Saturday, February 28, 2009

On JavaScript Inheritance Performance - One Step Back

Few days ago I wrote a post about this argument, proposing an alternative "best option" way to use an injected parent in each method.

As soon as more developers read my post, more sparkles came out from the fire: true classical inheritance simulation via missed methods in the chain, exception during methods execution that could trap the temporary injected parent, and other interesting stuff again.

At the end of all these tests, benchmark, and libraries evaluation, I decided to step backward about my proposal, making things simple, logic, and extremely fast (as much as possible).

My Conclusions

  1. if we inject a parent, we have to change and/or wrap the original method, adding noise in the execution and inevitably more operations to perform (read: less performances)

  2. for each inherited metod, even if it is the same of the parent one, we need to add functions and code which means more RAM and less portability

  3. more we over-mess the simple JavaScript inheritance stack, less control we'll have for debugging and maintenance

  4. using strategies like the one adopted from the YUI library could only add confusion because if we put the instance in a parent method, the super one or the super.super.super (and go on), its parent will be still the original one and if we call this.superclass in the wrong context, results will be always unpredictable for that method (unless we did not write down every specific case, if the instanceof A called that method ... if the instanceof B called that method, etc etc)

Accordingly, the fact we are all lazy developers should not mean we can loose performances, use more RAM, make things more complicated than we need, specially in this Web era where devices with limitations could use our code without problems (iPhone) but only if performances are reasonable and downloaded code size is, again, reasonable.

The new best option to use a parent method

Following the test proposed in the old post, this is how I can obtain best performances even against classical way to use parent methods:

function WRSub(name, age){
// classical and debug prone parent call (fastest), name);
this.age = age;
wr.extend(WRSub, WRClass, {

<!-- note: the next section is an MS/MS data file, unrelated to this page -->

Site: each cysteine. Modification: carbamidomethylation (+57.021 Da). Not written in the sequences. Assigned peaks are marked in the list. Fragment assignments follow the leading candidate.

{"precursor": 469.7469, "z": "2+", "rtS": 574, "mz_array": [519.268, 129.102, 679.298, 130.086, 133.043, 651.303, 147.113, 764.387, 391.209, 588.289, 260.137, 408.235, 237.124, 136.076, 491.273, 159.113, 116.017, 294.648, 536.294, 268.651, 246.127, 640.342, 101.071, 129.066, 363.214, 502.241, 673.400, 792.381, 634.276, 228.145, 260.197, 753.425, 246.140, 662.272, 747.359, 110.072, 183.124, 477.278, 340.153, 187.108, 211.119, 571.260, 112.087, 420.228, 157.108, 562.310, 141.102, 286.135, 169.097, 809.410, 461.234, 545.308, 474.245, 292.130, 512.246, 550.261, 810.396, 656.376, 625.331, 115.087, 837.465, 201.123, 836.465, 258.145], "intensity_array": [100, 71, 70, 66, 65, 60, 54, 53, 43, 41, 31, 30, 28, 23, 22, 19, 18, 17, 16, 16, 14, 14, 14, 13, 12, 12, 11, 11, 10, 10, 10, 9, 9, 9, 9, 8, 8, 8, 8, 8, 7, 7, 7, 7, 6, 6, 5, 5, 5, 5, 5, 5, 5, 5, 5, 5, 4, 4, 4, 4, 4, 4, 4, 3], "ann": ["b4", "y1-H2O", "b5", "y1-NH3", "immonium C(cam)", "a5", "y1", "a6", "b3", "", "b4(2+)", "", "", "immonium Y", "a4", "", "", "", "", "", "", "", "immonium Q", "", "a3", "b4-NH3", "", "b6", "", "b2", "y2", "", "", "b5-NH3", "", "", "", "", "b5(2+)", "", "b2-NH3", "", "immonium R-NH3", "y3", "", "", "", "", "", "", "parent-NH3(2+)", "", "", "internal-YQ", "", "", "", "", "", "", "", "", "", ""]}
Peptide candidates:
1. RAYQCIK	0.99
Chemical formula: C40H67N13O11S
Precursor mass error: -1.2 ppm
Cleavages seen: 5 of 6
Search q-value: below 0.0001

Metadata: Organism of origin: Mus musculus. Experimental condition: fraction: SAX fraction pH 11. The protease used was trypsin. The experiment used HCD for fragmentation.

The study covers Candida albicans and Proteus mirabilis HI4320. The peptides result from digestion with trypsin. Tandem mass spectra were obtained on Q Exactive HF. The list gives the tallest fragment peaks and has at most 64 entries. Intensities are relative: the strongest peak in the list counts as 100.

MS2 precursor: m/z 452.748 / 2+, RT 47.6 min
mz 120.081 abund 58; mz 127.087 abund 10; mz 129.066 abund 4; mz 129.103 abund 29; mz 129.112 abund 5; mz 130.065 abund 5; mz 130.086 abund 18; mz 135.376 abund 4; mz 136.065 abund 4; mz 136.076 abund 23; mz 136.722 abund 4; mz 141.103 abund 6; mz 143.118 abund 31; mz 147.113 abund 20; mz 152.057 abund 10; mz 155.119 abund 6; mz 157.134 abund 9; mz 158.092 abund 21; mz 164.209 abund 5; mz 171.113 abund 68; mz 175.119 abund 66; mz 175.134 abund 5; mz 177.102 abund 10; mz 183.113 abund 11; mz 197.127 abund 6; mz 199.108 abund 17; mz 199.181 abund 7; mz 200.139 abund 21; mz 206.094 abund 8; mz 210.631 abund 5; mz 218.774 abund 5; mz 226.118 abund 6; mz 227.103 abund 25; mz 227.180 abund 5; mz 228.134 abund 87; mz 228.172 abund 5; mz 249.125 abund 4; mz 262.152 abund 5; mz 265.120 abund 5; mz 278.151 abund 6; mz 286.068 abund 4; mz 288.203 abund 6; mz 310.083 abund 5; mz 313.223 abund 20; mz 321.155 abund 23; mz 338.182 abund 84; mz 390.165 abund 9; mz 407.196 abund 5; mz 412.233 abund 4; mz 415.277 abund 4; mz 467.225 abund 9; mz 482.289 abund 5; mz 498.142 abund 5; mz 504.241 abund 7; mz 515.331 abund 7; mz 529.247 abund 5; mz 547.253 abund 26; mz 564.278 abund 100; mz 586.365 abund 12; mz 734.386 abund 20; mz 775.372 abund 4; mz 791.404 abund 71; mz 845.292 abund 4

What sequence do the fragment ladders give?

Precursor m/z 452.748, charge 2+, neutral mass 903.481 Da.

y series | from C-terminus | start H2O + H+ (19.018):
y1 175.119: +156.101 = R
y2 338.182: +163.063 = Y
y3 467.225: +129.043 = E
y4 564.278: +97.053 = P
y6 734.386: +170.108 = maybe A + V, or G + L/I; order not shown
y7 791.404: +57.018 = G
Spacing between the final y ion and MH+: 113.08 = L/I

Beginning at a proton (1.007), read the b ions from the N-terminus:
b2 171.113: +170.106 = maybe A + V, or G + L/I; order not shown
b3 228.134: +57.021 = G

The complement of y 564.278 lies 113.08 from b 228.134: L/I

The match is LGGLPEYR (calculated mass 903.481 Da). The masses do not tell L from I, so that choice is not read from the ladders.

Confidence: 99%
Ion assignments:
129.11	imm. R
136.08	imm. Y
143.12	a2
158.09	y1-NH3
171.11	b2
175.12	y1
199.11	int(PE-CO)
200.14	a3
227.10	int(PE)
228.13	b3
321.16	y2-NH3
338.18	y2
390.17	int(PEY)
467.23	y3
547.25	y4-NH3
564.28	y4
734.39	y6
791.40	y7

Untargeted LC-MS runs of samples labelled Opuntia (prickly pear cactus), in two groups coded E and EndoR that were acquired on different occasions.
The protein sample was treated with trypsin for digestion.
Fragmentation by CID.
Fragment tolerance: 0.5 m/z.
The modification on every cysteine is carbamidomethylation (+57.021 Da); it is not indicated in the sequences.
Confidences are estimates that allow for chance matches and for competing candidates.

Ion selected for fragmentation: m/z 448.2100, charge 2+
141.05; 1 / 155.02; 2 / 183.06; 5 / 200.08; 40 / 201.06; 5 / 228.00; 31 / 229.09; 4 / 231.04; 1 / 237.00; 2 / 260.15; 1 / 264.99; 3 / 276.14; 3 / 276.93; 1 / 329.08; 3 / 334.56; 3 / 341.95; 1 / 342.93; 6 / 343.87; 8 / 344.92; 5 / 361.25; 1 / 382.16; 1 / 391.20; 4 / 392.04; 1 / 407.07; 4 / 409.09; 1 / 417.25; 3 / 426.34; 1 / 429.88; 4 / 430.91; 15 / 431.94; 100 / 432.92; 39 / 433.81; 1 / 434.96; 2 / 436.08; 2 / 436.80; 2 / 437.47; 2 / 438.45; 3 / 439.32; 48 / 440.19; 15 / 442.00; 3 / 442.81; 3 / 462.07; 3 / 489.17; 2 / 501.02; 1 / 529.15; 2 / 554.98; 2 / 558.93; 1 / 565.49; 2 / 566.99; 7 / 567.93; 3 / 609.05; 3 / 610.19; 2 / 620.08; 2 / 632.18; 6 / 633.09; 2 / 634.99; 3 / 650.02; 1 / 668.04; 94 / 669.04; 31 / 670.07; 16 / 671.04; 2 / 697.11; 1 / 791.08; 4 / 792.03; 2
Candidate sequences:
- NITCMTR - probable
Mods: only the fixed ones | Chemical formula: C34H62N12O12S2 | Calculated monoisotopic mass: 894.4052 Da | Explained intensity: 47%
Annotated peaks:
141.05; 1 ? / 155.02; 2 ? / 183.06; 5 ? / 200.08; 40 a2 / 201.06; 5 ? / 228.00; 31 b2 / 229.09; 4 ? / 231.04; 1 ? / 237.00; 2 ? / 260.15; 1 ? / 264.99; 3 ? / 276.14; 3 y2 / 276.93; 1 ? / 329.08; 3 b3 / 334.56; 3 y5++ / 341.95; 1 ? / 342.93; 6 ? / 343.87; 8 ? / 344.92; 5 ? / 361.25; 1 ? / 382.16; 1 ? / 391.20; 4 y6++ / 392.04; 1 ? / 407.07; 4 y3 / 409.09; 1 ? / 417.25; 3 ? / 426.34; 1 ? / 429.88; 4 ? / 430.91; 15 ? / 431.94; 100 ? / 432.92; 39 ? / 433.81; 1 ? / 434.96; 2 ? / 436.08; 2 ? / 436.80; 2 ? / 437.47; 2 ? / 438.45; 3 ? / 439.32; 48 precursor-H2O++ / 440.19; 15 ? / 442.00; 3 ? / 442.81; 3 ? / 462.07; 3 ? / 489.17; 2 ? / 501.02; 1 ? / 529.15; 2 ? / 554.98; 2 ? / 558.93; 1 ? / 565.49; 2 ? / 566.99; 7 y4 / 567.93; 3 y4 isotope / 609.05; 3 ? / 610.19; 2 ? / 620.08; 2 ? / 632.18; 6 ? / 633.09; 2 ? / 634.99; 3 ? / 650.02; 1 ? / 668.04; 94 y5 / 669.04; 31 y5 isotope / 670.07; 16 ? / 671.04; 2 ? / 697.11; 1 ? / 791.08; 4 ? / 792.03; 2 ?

// WebReflection parent method call in closure
// faster than runtime method resolution:
return function(){
return + ": " + this.age;


I love performances, readable code (big lol from kangax? :P), code portability, logic execution, and all we need is already there in the language.
We do not need to over mess the inheritance chain, the only thing we need is a god way to extend able to understand if the browser is missing hidden methods (toString, etc) and nothing else.
Once we have this good way to extend a constructor, everything else will be fast, readable, debug prone, and compatible with every possible situation, without breaking our neck to understand why that method in that case behaved differently, or that parent did not change as expected, etc etc ... robust, reliable, and fast code? Forget all these parent/$super/superclass implementations, put what you need in a closure to simplify and speed up the code and that's it, as my new benchmark shows where my clean and simple implementation bites every other library, even the classical full namespace way.

News about WebReflection Library

I have added a couple of things which are truly common on daily basis development. You can find a list of all JS 1.6 Array methods to use with whatever list you want, DOM Collections included."div"), function(div, i, collection){
div.innerHTML = "I am div " + (i + 1);

Those are compatible with ECMAScript specs, native performances for updated browsers, best performances for IE and others.
The wr.Object.forIn is the classical for in loop plus hidden methods in IE, something we can use to extend constructors or to inspect objects.
I am considering to put the hasOwnProperty check by default to loop only properties assigned, and not those inherited, but for extending purpose, we need to loop everything.
setInterval and setTimeout are natives or wrapped to support extra arguments as well. is the classic method to generate an expando or a unique id for each call while is a function with all native checks via Object.prototype.toString.

The purpose of the library is not (yet) to substitute other libraries, it is just about basic things we always need, focused on performances, compatibility, etc.
I'll add more, but so far enjoy the extend, now free of bugs since different, the forIn, the is, the id, and current Array implementations.

No comments:

Post a Comment